Bert Flossbach, an asset manager in Cologne, can reproduce the sound made by a phenomenon like inflation. He takes two coins out of his pocket and drops them.
One is a Krugerrand gold coin from South Africa. When it strikes the table, it makes a sound suggesting fullness, substance and real value. The other is a Russian kopeck, a coin so light that it seems to almost glide down to the table. "That's the sound of inflation," says Flossbach.
Flossbach is convinced that the euro will also degenerate into a soft currency. The enormous debts facing some euro-zone governments, he says, make it inevitable. Flossbach expects galloping, double-digit inflation -- and not in five or 10 years, but soon. The only missing ingredient, he says, is a trigger, a dramatic event that will put an "avalanche-like process" in motion.
Worries and Anger
Flossbach invests in tangible assets, such as precious metals and stocks. His customers have entrusted him with roughly €4 billion ($5.3 billion) in assets, an increase of some 40 percent over last year. His message has apparently struck a nerve.
Polls show that the majority of Germans, and especially older ones, have grown worried about their savings. Many are scared that inflation will consume their nest eggs, and that they will end up footing the bill for bailing out banks and entire countries. "The large figures have really alarmed people," says Manfred Neumann, a currency specialist in Bonn.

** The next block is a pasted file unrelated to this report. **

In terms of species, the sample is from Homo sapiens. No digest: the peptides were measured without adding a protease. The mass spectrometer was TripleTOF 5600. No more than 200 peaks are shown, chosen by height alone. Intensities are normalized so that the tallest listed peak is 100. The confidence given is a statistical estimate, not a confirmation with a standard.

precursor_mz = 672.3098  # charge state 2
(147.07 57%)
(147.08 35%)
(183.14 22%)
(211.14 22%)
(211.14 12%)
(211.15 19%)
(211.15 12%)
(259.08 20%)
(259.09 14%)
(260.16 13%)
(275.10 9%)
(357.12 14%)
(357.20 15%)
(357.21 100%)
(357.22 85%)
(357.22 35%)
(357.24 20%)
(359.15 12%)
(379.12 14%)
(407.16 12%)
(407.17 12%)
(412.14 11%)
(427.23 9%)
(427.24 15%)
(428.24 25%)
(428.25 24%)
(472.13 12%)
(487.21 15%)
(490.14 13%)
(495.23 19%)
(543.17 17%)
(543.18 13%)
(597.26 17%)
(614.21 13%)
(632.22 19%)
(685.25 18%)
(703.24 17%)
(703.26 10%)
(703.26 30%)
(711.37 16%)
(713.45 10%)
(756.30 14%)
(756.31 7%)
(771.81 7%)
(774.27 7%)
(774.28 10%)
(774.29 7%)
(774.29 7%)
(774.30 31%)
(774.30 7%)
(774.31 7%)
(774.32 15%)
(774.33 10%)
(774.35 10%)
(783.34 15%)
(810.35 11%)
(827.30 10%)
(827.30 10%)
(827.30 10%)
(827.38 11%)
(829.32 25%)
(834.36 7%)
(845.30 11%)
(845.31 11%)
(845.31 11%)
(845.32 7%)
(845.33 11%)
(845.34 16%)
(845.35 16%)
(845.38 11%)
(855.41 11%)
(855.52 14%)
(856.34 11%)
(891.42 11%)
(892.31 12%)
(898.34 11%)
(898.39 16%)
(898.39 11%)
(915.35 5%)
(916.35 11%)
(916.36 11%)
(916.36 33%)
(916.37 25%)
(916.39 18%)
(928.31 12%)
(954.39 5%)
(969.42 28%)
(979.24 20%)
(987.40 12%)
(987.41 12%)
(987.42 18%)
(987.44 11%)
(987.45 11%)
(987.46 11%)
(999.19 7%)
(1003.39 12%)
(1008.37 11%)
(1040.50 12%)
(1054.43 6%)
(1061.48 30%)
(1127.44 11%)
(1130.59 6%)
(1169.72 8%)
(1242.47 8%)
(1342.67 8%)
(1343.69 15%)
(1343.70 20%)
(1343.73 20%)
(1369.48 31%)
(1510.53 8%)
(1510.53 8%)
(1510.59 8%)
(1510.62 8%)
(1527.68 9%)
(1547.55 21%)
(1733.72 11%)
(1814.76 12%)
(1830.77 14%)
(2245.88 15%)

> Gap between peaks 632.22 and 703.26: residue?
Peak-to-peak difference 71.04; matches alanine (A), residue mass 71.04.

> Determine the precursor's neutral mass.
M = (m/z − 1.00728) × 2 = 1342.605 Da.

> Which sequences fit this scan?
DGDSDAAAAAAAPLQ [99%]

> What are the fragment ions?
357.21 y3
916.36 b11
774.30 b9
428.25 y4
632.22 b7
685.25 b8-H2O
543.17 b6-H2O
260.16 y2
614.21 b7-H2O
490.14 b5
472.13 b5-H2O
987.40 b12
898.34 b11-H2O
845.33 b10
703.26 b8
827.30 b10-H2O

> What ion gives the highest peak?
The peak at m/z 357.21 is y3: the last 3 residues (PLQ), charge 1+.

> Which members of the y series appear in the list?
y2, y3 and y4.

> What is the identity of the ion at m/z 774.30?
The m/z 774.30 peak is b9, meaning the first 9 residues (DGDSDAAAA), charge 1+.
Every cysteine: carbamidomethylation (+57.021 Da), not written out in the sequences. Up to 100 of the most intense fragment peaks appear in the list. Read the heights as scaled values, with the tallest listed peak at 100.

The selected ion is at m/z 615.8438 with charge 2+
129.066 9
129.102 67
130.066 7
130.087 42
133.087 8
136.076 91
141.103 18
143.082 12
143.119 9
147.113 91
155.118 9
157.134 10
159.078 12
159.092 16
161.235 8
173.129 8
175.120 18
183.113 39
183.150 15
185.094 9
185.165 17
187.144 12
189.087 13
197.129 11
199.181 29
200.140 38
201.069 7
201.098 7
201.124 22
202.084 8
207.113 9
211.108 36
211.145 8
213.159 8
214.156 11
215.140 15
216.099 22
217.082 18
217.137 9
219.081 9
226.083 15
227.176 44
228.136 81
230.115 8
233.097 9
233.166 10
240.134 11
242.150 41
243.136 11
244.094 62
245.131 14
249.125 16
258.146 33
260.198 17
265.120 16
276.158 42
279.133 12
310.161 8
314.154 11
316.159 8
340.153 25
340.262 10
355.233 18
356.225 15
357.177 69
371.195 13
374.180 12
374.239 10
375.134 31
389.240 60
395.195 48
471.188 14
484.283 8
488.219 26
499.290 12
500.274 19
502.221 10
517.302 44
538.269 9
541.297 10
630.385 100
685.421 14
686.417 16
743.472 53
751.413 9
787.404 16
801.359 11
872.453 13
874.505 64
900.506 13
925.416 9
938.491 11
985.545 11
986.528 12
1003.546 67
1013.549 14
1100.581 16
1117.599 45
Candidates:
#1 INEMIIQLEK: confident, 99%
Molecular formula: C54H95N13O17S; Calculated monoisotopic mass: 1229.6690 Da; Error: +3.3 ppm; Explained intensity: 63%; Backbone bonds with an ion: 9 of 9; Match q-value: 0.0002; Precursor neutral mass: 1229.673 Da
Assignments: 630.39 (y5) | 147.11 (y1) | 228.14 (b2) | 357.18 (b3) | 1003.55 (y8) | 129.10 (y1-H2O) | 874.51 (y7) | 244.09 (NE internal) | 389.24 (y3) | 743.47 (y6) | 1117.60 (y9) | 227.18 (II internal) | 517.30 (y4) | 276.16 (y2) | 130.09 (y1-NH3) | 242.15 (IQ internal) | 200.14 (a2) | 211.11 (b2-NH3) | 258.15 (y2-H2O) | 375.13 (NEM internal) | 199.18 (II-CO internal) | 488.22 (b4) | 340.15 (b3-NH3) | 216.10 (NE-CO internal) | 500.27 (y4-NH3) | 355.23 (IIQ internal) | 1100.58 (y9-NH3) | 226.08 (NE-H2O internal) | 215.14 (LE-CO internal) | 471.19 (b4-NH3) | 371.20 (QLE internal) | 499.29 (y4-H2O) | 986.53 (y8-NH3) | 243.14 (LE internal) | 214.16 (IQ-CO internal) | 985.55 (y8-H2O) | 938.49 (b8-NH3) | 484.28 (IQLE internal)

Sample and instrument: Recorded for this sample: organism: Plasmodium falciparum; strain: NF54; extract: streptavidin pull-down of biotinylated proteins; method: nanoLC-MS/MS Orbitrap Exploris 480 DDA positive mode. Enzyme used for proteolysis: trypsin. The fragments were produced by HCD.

To avert economic collapse in the wake of the financial crisis, central banks have been pumping more and more money into the economy. In doing so, economists say, they have created the fertile ground on which inflation can now thrive.
Some politicians are also sounding the alarm. Frank Schäffler, a financial expert with Germany's business-friendly Free Democratic Party (FDP), notes how the European Central Bank (ECB) has been financing government debt by printing money. "In the medium term," he says, "this inevitably leads to inflation." Michael Fuchs, an economic expert with Chancellor Angela Merkel's center-right Christian Democratic Union (CDU), is particularly worried about commodities prices, saying that they contribute to "the greatest inflation risk."
Death by a Thousand Cuts
Last week, the price of a liter of premium unleaded gasoline climbed to above €1.50 (about $7.60 a gallon) at many German gas stations. This is almost as much as it was in 2008, when gasoline prices reached an all-time high. Consumers have also been taken aback by the many other increases in everyday expenses.
It begins at the breakfast table. Not long ago, many coffee roasters raised the price of a pound of beans by €0.50. And those who prefer their coffee sweet are likewise feeling the pinch. Within a year, the price of sugar on the world market has gone up by 25 percent. A croissant is also more expensive, bakers say, thanks to rises in wheat and energy costs.